The sheriff said that if the documents that are currently stored in the Justice Center basement could be digitized or moved to the former Winamac Masonic Lodge, the basement could accommodate 20 to 25 inmates on work release. “If we could do the programs that they do in Logansport here, then our guys, the people up here on work release, could get the DOC programming and all the stuff that would help them,” he said.
Richwine said he’s discussed the idea with Cass-Pulaski Community Corrections Director Dave Wegner, and he mentioned that grant funding may be available to help create the work release center. The sheriff said he’s also talked with the county’s two judges, the maintenance supervisor, and the county council.
Jail volunteer Dr. Ed Hollenberg had previously suggested turning the basement into a wood shop, where inmates could make plaques with inspirational sayings. Richwine said he may have found another space for that, “With the historical society moving out of the Quonset hut, [Maintenance Supervisor] Jeff Johnston said that he could probably move his office to the Quonset hut, which would open up that little garage there beside our building, which would be perfect for what Dr. Hollenberg wants to do with some woodworking equipment.”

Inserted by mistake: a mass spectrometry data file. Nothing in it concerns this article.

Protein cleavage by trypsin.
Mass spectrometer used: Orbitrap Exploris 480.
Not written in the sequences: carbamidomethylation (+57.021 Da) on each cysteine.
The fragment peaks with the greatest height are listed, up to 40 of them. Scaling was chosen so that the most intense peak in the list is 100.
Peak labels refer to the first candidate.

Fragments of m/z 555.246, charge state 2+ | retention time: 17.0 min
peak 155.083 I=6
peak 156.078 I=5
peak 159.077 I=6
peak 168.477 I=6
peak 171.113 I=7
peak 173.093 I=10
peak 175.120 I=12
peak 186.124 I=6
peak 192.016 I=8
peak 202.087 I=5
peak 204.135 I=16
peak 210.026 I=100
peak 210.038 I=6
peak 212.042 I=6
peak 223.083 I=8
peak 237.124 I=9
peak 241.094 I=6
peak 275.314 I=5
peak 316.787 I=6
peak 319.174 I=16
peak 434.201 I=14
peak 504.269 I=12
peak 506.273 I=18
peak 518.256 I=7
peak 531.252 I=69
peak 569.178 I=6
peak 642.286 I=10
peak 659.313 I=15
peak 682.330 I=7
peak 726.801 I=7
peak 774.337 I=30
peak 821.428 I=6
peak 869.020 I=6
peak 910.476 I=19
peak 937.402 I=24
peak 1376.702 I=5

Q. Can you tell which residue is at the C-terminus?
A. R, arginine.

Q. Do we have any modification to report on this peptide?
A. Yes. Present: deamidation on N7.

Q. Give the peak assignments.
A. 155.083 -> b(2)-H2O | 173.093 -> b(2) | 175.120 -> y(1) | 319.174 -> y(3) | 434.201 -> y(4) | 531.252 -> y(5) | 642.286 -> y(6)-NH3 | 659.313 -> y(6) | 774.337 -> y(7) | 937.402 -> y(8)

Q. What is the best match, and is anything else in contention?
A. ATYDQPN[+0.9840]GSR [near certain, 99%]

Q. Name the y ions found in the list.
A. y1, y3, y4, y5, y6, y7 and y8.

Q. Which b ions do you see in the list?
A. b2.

Dr. Hollenberg showed the commissioners a couple examples of plaques that inmates could make. The goal is not only to teach them basic woodworking skills, but also to “change their minds” with the inspirational sayings. “That’s a hard job, to change attitudes, and having them work with the words and putting them on wood, just like we’re doing in the classes,” Hollenberg said. “They have a workbook in the class, and they’re really working on that, trying to change their attitudes.”
The idea is still in its early stages, and Richwine isn’t asking county officials to take any action yet. Still, Commissioner Mike McClure felt it was a good idea and that it was worth moving forward.